Section 10 Work-life balance
This section is included at the request of graduate students. It should be viewed more as an editorial piece though it contains many statements of fact.
The phrase “work-life balance” is at best a misnomer in academics. The profession you want to enter demands passion, a passion for your work that can sustain you through the disproportionate requirements of time needed to succeed in this profession. Time demanded of you by your career can often not be predicted nor easily partitioned from the time devoted to things outside your career. Complicating an interpretation of the phrase “work-life” even more are that there are many who equate work and life, or more pointedly, there are many mathematicians for whom doing math is life.
To get down to some specifics, your work-life balance is influenced by your goals and aspirations as well as the requirements of your job. As a professional mathematician, your motivation for a heavy investment in your career may be job security, such as tenure and promotion (even fame, rarely fortune); as a graduate student the motivation is probably to get a degree and a “good” job. But unlike an undergraduate finishing and getting a job which might be their end goal, for you this is simply a first step, but a critical one.
So part of the work-life balance is a matter of choice. For you this balance is also influenced somewhat by your advisor whose job it is to train you to the best of their ability and enable as many opportunities as they can. Styles by which faculty train graduate students vary dramatically, from a virtual hands-off approach (ask me questions if you have them), to those who want weekly progress reports, to those who are even more prescriptive. Students who are supported on research grants or are in research collaboration with their advisor often have additional pressures. Especially grants in applied mathematics are awarded in expectation of deliverables with deadlines. Missing deadlines can result in a loss of funding, which could have obvious effects for graduate student funding. Extra effort is often required to help finish research close to a projected timeline.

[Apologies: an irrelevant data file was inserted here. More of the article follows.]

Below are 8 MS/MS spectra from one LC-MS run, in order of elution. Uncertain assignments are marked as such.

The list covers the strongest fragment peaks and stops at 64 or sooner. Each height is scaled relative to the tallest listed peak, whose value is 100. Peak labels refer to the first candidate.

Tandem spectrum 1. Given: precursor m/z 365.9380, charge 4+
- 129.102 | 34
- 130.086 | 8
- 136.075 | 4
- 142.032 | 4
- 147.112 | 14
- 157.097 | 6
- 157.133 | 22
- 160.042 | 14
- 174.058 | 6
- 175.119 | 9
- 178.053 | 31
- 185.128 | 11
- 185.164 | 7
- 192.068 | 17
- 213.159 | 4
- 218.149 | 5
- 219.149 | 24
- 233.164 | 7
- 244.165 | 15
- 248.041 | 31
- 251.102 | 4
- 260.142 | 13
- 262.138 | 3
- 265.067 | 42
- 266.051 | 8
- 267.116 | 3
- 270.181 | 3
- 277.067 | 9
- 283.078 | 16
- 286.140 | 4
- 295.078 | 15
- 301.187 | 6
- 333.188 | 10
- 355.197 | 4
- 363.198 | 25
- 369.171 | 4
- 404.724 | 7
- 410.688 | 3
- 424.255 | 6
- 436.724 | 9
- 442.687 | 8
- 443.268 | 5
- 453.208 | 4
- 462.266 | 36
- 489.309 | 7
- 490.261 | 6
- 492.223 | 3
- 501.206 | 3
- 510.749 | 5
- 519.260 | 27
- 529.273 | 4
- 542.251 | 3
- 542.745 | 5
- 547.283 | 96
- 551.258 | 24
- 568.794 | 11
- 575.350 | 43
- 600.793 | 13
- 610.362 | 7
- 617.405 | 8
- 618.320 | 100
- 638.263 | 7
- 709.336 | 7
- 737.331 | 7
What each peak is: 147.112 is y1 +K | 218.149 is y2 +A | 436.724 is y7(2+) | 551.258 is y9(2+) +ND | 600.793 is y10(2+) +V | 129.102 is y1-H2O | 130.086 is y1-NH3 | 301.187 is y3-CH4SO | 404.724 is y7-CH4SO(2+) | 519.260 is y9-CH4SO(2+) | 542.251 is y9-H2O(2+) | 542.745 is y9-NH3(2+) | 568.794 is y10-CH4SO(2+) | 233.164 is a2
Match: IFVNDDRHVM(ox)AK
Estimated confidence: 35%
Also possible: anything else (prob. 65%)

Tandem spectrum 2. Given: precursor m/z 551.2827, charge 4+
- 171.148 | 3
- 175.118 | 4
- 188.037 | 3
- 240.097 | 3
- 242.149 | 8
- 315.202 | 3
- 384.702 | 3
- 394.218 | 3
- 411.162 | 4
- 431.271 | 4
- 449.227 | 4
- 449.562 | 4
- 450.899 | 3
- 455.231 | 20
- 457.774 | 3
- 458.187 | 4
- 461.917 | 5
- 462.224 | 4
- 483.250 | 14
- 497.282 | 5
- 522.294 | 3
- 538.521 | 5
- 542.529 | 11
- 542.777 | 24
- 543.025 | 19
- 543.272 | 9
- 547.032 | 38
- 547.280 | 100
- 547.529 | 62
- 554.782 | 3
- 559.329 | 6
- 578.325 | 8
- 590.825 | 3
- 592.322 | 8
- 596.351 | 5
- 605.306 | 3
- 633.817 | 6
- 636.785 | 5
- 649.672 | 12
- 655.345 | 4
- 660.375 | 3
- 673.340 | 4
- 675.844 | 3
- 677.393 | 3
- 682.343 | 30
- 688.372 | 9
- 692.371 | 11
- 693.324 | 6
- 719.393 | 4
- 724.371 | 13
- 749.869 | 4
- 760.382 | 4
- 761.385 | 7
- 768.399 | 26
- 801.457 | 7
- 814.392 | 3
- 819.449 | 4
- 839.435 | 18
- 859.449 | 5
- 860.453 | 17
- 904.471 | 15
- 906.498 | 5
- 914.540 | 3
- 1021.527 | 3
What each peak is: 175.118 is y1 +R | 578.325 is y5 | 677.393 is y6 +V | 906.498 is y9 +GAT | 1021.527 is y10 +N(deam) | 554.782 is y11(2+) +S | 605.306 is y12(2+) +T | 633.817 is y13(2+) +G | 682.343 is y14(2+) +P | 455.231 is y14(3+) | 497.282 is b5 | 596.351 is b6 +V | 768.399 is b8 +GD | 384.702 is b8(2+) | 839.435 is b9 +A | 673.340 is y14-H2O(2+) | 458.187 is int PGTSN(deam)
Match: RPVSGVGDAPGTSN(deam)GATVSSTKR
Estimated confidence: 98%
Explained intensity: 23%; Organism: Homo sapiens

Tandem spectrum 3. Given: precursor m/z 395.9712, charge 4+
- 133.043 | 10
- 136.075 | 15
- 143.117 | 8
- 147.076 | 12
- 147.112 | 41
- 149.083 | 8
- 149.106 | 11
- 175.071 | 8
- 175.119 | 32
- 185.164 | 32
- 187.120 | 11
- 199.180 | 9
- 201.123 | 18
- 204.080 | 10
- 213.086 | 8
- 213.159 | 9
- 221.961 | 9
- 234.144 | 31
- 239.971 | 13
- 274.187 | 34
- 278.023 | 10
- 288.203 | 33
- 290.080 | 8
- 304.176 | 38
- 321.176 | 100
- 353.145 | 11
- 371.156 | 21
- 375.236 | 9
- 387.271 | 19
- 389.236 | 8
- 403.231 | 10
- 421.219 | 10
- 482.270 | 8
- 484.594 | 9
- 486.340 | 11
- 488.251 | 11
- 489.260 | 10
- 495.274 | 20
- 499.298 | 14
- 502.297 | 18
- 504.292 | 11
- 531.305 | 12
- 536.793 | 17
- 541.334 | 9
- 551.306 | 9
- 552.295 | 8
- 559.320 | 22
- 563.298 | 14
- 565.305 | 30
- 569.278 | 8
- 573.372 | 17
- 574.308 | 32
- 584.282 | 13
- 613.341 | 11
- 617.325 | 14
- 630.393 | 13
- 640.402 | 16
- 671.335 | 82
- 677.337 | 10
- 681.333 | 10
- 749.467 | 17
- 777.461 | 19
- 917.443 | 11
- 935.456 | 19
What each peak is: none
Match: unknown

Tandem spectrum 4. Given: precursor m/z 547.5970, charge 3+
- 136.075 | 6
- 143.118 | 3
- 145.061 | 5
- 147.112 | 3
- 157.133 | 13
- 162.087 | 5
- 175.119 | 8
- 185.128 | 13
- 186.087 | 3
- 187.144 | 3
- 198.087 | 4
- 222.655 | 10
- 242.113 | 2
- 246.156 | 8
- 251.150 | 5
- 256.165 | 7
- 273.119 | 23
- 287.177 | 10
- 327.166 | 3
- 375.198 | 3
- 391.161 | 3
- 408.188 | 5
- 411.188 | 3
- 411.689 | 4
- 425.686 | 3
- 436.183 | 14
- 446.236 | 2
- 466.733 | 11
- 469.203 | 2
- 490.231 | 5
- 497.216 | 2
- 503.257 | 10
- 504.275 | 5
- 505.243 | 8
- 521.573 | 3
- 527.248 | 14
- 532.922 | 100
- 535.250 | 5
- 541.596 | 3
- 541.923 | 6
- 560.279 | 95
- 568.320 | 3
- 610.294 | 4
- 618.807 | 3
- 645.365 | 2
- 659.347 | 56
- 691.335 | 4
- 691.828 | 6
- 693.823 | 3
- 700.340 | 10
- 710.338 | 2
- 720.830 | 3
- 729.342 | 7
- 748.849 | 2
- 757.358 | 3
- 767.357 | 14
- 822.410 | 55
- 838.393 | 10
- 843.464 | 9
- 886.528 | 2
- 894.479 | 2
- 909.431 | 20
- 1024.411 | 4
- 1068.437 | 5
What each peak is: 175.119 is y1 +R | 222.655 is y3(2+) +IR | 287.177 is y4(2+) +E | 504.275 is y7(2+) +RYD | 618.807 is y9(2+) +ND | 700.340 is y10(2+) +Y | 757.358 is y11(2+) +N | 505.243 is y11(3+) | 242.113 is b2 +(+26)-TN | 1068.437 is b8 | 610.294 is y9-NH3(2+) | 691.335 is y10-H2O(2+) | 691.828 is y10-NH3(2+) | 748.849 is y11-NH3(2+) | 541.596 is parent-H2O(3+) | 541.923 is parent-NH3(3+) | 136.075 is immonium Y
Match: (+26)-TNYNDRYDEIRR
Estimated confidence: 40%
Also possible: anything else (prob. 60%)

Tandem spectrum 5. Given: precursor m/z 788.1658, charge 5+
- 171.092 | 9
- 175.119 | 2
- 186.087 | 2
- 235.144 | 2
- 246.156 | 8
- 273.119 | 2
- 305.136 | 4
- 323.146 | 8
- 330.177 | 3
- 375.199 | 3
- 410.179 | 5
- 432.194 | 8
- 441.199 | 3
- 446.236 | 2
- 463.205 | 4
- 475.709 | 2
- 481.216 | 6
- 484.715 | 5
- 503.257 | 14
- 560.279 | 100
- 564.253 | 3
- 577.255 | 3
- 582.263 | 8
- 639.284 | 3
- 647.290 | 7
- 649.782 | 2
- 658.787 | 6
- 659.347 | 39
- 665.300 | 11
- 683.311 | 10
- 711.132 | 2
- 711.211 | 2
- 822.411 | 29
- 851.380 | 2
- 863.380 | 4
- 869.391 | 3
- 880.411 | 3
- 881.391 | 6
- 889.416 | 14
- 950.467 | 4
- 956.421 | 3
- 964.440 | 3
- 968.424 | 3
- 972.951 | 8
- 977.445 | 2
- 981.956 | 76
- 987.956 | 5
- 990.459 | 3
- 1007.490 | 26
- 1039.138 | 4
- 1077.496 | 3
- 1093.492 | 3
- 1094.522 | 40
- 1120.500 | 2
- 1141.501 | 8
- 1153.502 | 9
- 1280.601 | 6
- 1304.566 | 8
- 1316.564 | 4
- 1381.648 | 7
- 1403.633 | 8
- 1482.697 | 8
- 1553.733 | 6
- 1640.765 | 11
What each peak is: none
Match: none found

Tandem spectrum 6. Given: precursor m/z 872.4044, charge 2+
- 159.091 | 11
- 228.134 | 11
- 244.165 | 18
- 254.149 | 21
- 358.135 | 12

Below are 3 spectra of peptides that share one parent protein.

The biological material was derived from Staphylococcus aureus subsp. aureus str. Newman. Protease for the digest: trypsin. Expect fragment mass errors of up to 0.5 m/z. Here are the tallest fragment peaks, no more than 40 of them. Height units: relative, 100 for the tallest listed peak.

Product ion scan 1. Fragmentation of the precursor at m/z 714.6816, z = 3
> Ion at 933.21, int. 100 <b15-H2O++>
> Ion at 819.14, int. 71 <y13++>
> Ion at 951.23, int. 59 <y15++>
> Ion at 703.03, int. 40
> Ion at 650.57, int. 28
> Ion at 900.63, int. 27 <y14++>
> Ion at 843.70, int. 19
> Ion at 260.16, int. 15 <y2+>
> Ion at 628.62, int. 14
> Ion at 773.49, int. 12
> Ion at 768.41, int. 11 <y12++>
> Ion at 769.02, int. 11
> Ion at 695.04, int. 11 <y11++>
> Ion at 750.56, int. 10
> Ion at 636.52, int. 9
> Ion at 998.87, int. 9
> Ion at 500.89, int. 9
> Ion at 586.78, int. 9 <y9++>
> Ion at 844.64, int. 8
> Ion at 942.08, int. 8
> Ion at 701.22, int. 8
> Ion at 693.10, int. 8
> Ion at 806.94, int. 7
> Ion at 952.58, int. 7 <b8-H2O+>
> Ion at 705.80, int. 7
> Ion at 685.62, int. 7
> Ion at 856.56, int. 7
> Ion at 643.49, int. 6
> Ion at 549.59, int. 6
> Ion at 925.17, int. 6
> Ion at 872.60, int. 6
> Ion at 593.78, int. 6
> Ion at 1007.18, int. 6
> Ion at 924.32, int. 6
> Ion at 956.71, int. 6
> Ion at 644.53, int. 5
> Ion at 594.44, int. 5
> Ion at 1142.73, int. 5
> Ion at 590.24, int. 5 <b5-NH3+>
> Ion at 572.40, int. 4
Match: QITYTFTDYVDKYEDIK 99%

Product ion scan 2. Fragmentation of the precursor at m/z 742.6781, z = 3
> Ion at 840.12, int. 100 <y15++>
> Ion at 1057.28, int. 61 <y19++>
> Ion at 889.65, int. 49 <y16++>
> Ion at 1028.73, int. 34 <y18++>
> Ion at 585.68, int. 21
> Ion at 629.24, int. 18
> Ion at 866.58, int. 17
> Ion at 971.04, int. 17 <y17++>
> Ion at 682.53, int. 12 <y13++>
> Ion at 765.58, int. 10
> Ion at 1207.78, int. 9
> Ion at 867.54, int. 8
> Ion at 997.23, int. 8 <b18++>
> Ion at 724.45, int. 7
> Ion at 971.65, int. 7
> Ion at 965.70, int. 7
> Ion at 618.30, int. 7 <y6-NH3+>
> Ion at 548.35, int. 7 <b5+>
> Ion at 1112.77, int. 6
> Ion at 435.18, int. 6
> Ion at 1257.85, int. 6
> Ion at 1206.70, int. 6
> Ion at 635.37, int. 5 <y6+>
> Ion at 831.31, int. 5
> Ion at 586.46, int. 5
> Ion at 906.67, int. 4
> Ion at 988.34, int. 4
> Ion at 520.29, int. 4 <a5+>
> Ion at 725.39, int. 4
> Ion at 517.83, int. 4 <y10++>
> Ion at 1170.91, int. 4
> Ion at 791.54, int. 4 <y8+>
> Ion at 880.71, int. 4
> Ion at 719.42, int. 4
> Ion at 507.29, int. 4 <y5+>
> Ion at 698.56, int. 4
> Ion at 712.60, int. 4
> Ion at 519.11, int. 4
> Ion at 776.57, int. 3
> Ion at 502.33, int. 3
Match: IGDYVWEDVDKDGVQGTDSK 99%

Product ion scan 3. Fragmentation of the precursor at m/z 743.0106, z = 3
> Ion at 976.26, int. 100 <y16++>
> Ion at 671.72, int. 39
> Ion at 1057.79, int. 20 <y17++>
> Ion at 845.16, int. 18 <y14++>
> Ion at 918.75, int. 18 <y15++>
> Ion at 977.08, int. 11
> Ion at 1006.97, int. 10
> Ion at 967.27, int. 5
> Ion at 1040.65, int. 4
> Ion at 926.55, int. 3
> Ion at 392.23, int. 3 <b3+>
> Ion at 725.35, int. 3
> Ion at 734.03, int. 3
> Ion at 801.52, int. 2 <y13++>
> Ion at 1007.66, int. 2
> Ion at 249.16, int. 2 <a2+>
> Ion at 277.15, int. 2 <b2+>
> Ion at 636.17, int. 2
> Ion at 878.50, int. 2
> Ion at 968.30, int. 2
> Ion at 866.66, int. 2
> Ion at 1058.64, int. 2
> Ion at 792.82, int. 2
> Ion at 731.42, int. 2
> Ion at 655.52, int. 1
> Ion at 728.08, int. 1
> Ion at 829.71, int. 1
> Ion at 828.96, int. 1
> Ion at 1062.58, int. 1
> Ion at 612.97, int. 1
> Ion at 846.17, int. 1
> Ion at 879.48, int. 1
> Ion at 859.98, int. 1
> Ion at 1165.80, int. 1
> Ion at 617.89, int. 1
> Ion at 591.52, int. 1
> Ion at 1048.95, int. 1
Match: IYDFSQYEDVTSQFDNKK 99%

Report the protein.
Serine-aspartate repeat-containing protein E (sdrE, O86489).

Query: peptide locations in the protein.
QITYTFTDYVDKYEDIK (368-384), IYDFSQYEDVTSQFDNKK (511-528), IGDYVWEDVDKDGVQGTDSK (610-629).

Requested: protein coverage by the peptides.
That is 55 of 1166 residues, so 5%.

Presumably you are aware of your advisor's proclivities before signing on. Perhaps a good conversation is to ask what a prospective advisor's plans are for you as their student? What are your own plans and aspirations? The job market is highly competitive with one measure of the strength of a job applicant given by their productivity. It should also be clear that the quality and strength of the letter of recommendation which your advisor can write is directly related to your success and productivity as a student. Pressure to work hard should come from you; this is your chosen profession.
Let's think about various aspects of the career of a professional mathematician. Here we talk about the work aspects, leaving to you to discern how life fits into this picture.
Success in research is certainly influenced by the amount of time devoted to it, but not determined by it. And in the absence of brilliant insight, you work long, hard hours to catch a glimpse of possible approaches to a problem. And let's not forget that grants are important to everyone's career. Most applied mathematicians are expected to generate revenue in terms of grant dollars, and research universities expect faculty to obtain grants as evidence of the value of their research. And of course writing grants takes time, but more importantly you are writing a grant which makes promises on which you need to deliver if you expect to get future grants.
For many, perhaps most, of you there will be a teaching side to your career. Components include lecture writing, creation and grading of homework and exams, perhaps overseeing a research group, mentoring undergraduates and graduate students outside of classroom courses, and committee work.
Depending upon the type of department you are in, different weights are assigned to each of the research-teaching tasks, but taken all together, these tasks require a huge amount of time.
The bottom line is that the life of a professional mathematician can be an incomparably wonderful experience, but you should be well aware of the costs as manifested in a work-life balance. In particular, doing (at least most of) the jobs that comprise your career should be a passion; without such a passion, devoting huge amounts of time to your career will not prove satisfying.